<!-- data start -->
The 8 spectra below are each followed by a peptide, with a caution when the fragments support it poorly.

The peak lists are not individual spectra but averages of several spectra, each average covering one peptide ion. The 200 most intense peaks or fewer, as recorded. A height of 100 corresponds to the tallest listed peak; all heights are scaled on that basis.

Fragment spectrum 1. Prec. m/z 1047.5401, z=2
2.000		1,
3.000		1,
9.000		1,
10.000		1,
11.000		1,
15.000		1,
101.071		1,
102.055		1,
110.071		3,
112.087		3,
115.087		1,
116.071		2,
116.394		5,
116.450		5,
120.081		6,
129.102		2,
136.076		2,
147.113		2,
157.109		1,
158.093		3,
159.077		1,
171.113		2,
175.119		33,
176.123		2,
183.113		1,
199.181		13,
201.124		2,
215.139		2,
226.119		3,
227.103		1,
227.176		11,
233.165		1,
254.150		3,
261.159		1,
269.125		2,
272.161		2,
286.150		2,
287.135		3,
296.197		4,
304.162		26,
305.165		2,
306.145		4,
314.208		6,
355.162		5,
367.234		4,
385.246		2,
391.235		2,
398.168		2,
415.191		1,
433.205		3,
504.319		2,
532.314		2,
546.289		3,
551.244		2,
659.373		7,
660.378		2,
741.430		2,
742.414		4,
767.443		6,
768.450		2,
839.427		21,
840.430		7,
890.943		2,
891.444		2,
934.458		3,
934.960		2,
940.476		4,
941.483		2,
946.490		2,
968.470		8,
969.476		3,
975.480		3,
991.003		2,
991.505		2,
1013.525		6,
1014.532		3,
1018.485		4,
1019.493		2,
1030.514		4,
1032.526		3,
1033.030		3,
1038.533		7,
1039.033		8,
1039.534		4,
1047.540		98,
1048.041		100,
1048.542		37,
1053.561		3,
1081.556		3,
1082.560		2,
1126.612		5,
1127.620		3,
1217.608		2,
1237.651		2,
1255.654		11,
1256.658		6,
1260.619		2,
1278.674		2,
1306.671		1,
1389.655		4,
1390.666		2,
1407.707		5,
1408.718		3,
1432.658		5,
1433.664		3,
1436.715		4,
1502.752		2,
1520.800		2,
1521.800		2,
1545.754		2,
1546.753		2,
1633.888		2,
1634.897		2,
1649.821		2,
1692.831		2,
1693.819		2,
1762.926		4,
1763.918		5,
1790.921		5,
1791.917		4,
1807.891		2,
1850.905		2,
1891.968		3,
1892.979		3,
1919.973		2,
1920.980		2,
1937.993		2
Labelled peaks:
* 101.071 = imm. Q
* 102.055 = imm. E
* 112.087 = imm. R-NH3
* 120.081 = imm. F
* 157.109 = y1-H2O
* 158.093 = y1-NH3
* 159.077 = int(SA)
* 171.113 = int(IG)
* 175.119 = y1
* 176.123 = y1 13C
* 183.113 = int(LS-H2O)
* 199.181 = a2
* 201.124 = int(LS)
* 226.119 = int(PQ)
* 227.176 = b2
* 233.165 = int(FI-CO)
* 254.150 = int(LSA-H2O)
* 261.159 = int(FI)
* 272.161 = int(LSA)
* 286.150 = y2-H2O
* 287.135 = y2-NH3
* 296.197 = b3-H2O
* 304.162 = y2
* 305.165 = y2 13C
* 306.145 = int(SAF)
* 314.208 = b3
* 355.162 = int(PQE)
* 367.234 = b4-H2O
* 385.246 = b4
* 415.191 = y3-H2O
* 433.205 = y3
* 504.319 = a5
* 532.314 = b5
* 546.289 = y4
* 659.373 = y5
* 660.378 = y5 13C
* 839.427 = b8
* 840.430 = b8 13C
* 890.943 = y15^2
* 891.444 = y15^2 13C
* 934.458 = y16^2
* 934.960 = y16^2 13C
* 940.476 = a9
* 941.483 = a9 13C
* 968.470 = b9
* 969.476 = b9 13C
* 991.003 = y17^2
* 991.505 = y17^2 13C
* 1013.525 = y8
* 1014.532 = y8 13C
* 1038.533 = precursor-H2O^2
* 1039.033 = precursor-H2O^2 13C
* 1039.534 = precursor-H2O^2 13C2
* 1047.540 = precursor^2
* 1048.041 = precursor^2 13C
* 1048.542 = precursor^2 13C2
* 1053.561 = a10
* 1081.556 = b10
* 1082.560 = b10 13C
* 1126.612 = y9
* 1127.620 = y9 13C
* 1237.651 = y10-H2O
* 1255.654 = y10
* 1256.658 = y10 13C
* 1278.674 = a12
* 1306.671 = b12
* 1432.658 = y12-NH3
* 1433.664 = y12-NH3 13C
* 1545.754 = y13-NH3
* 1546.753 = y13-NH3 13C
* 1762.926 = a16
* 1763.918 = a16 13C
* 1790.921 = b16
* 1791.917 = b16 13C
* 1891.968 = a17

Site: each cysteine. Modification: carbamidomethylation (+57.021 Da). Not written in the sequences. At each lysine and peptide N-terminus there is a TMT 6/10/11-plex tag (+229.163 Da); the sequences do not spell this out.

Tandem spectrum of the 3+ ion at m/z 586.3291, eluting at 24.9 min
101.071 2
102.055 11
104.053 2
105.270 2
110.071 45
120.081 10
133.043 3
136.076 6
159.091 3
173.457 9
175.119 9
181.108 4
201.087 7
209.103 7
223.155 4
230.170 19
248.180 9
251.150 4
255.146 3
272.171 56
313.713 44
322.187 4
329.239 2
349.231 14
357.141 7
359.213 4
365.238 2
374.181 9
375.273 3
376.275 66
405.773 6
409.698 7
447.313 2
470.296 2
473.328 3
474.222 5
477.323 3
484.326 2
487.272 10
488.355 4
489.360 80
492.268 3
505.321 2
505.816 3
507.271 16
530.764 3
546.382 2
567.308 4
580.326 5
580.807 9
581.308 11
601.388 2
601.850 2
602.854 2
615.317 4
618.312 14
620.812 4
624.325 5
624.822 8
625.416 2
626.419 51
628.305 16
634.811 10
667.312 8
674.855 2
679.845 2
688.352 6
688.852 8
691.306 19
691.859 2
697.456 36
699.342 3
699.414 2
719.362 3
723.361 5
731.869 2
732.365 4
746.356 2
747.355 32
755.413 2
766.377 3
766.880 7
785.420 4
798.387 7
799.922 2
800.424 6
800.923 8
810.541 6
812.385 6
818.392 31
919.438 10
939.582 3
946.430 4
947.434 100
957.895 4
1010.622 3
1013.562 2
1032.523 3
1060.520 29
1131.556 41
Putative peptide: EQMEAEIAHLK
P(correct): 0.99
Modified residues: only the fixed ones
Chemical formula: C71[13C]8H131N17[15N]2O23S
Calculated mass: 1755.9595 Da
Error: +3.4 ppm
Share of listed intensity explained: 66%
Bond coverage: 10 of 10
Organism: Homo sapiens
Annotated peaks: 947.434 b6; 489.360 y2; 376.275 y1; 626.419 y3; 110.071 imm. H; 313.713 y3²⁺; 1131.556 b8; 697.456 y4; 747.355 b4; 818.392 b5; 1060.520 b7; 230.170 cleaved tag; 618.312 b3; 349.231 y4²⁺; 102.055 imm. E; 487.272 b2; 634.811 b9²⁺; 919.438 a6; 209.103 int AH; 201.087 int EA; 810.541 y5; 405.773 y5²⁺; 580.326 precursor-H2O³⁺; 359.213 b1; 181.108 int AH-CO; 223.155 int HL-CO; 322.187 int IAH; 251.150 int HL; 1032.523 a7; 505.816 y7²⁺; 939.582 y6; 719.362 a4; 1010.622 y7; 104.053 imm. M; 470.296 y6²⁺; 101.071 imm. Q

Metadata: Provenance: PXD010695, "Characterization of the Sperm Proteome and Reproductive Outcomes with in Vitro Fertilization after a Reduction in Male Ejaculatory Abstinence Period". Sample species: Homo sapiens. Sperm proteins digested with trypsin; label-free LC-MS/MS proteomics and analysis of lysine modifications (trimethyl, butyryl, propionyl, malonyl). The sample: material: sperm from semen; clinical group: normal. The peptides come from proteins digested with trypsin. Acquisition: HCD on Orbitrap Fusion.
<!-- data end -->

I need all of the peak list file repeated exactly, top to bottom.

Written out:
The 8 spectra below are each followed by a peptide, with a caution when the fragments support it poorly.

The peak lists are not individual spectra but averages of several spectra, each average covering one peptide ion. The 200 most intense peaks or fewer, as recorded. A height of 100 corresponds to the tallest listed peak; all heights are scaled on that basis.

Fragment spectrum 1. Prec. m/z 1047.5401, z=2
2.000		1,
3.000		1,
9.000		1,
10.000		1,
11.000		1,
15.000		1,
101.071		1,
102.055		1,
110.071		3,
112.087		3,
115.087		1,
116.071		2,
116.394		5,
116.450		5,
120.081		6,
129.102		2,
136.076		2,
147.113		2,
157.109		1,
158.093		3,
159.077		1,
171.113		2,
175.119		33,
176.123		2,
183.113		1,
199.181		13,
201.124		2,
215.139		2,
226.119		3,
227.103		1,
227.176		11,
233.165		1,
254.150		3,
261.159		1,
269.125		2,
272.161		2,
286.150		2,
287.135		3,
296.197		4,
304.162		26,
305.165		2,
306.145		4,
314.208		6,
355.162		5,
367.234		4,
385.246		2,
391.235		2,
398.168		2,
415.191		1,
433.205		3,
504.319		2,
532.314		2,
546.289		3,
551.244		2,
659.373		7,
660.378		2,
741.430		2,
742.414		4,
767.443		6,
768.450		2,
839.427		21,
840.430		7,
890.943		2,
891.444		2,
934.458		3,
934.960		2,
940.476		4,
941.483		2,
946.490		2,
968.470		8,
969.476		3,
975.480		3,
991.003		2,
991.505		2,
1013.525		6,
1014.532		3,
1018.485		4,
1019.493		2,
1030.514		4,
1032.526		3,
1033.030		3,
1038.533		7,
1039.033		8,
1039.534		4,
1047.540		98,
1048.041		100,
1048.542		37,
1053.561		3,
1081.556		3,
1082.560		2,
1126.612		5,
1127.620		3,
1217.608		2,
1237.651		2,
1255.654		11,
1256.658		6,
1260.619		2,
1278.674		2,
1306.671		1,
1389.655		4,
1390.666		2,
1407.707		5,
1408.718		3,
1432.658		5,
1433.664		3,
1436.715		4,
1502.752		2,
1520.800		2,
1521.800		2,
1545.754		2,
1546.753		2,
1633.888		2,
1634.897		2,
1649.821		2,
1692.831		2,
1693.819		2,
1762.926		4,
1763.918		5,
1790.921		5,
1791.917		4,
1807.891		2,
1850.905		2,
1891.968		3,
1892.979		3,
1919.973		2,
1920.980		2,
1937.993		2
Labelled peaks:
* 101.071 = imm. Q
* 102.055 = imm. E
* 112.087 = imm. R-NH3
* 120.081 = imm. F
* 157.109 = y1-H2O
* 158.093 = y1-NH3
* 159.077 = int(SA)
* 171.113 = int(IG)
* 175.119 = y1
* 176.123 = y1 13C
* 183.113 = int(LS-H2O)
* 199.181 = a2
* 201.124 = int(LS)
* 226.119 = int(PQ)
* 227.176 = b2
* 233.165 = int(FI-CO)
* 254.150 = int(LSA-H2O)
* 261.159 = int(FI)
* 272.161 = int(LSA)
* 286.150 = y2-H2O
* 287.135 = y2-NH3
* 296.197 = b3-H2O
* 304.162 = y2
* 305.165 = y2 13C
* 306.145 = int(SAF)
* 314.208 = b3
* 355.162 = int(PQE)
* 367.234 = b4-H2O
* 385.246 = b4
* 415.191 = y3-H2O
* 433.205 = y3
* 504.319 = a5
* 532.314 = b5
* 546.289 = y4
* 659.373 = y5
* 660.378 = y5 13C
* 839.427 = b8
* 840.430 = b8 13C
* 890.943 = y15^2
* 891.444 = y15^2 13C
* 934.458 = y16^2
* 934.960 = y16^2 13C
* 940.476 = a9
* 941.483 = a9 13C
* 968.470 = b9
* 969.476 = b9 13C
* 991.003 = y17^2
* 991.505 = y17^2 13C
* 1013.525 = y8
* 1014.532 = y8 13C
* 1038.533 = precursor-H2O^2
* 1039.033 = precursor-H2O^2 13C
* 1039.534 = precursor-H2O^2 13C2
* 1047.540 = precursor^2
* 1048.041 = precursor^2 13C
* 1048.542 = precursor^2 13C2
* 1053.561 = a10
* 1081.556 = b10
* 1082.560 = b10 13C
* 1126.612 = y9
* 1127.620 = y9 13C
* 1237.651 = y10-H2O
* 1255.654 = y10
* 1256.658 = y10 13C
* 1278.674 = a12
* 1306.671 = b12
* 1432.658 = y12-NH3
* 1433.664 = y12-NH3 13C
* 1545.754 = y13-NH3
* 1546.753 = y13-NH3 13C
* 1762.926 = a16
* 1763.918 = a16 13C
* 1790.921 = b16
* 1791.917 = b16 13C
* 1891.968 = a17

Site: each cysteine. Modification: carbamidomethylation (+57.021 Da). Not written in the sequences. At each lysine and peptide N-terminus there is a TMT 6/10/11-plex tag (+229.163 Da); the sequences do not spell this out.

Tandem spectrum of the 3+ ion at m/z 586.3291, eluting at 24.9 min
101.071 2
102.055 11
104.053 2
105.270 2
110.071 45
120.081 10
133.043 3
136.076 6
159.091 3
173.457 9
175.119 9
181.108 4
201.087 7
209.103 7
223.155 4
230.170 19
248.180 9
251.150 4
255.146 3
272.171 56
313.713 44
322.187 4
329.239 2
349.231 14
357.141 7
359.213 4
365.238 2
374.181 9
375.273 3
376.275 66
405.773 6
409.698 7
447.313 2
470.296 2
473.328 3
474.222 5
477.323 3
484.326 2
487.272 10
488.355 4
489.360 80
492.268 3
505.321 2
505.816 3
507.271 16
530.764 3
546.382 2
567.308 4
580.326 5
580.807 9
581.308 11
601.388 2
601.850 2
602.854 2
615.317 4
618.312 14
620.812 4
624.325 5
624.822 8
625.416 2
626.419 51
628.305 16
634.811 10
667.312 8
674.855 2
679.845 2
688.352 6
688.852 8
691.306 19
691.859 2
697.456 36
699.342 3
699.414 2
719.362 3
723.361 5
731.869 2
732.365 4
746.356 2
747.355 32
755.413 2
766.377 3
766.880 7
785.420 4
798.387 7
799.922 2
800.424 6
800.923 8
810.541 6
812.385 6
818.392 31
919.438 10
939.582 3
946.430 4
947.434 100
957.895 4
1010.622 3
1013.562 2
1032.523 3
1060.520 29
1131.556 41
Putative peptide: EQMEAEIAHLK
P(correct): 0.99
Modified residues: only the fixed ones
Chemical formula: C71[13C]8H131N17[15N]2O23S
Calculated mass: 1755.9595 Da
Error: +3.4 ppm
Share of listed intensity explained: 66%
Bond coverage: 10 of 10
Organism: Homo sapiens
Annotated peaks: 947.434 b6; 489.360 y2; 376.275 y1; 626.419 y3; 110.071 imm. H; 313.713 y3²⁺; 1131.556 b8; 697.456 y4; 747.355 b4; 818.392 b5; 1060.520 b7; 230.170 cleaved tag; 618.312 b3; 349.231 y4²⁺; 102.055 imm. E; 487.272 b2; 634.811 b9²⁺; 919.438 a6; 209.103 int AH; 201.087 int EA; 810.541 y5; 405.773 y5²⁺; 580.326 precursor-H2O³⁺; 359.213 b1; 181.108 int AH-CO; 223.155 int HL-CO; 322.187 int IAH; 251.150 int HL; 1032.523 a7; 505.816 y7²⁺; 939.582 y6; 719.362 a4; 1010.622 y7; 104.053 imm. M; 470.296 y6²⁺; 101.071 imm. Q

Metadata: Provenance: PXD010695, "Characterization of the Sperm Proteome and Reproductive Outcomes with in Vitro Fertilization after a Reduction in Male Ejaculatory Abstinence Period". Sample species: Homo sapiens. Sperm proteins digested with trypsin; label-free LC-MS/MS proteomics and analysis of lysine modifications (trimethyl, butyryl, propionyl, malonyl). The sample: material: sperm from semen; clinical group: normal. The peptides come from proteins digested with trypsin. Acquisition: HCD on Orbitrap Fusion.